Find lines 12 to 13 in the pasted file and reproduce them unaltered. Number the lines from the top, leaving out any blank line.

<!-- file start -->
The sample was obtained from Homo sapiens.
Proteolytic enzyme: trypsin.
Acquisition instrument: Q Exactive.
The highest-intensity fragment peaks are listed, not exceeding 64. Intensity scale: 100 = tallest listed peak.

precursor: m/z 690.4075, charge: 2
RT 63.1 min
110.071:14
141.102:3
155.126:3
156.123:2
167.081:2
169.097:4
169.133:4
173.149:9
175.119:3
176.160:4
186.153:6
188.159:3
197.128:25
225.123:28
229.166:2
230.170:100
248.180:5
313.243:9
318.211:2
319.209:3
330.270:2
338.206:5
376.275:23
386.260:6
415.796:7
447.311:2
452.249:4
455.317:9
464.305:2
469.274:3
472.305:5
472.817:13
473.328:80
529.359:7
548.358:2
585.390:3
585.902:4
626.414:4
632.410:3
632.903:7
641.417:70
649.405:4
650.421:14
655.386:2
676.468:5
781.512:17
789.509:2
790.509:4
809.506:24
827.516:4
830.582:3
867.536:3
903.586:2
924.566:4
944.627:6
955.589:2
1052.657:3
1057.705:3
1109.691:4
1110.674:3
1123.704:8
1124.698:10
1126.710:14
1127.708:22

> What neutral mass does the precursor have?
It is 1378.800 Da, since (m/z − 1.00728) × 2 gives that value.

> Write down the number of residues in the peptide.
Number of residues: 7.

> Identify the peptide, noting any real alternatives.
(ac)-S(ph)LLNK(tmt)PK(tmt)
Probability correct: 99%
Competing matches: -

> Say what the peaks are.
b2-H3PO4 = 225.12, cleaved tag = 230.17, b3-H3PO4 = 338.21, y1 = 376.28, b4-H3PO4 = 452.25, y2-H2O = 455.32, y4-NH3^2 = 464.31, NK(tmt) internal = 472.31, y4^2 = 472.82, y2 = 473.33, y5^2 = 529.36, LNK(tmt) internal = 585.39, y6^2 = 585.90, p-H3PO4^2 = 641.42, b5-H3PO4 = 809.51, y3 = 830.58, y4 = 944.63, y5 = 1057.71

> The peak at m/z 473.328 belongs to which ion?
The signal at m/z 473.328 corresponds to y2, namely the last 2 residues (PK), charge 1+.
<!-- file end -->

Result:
169.097:4
169.133:4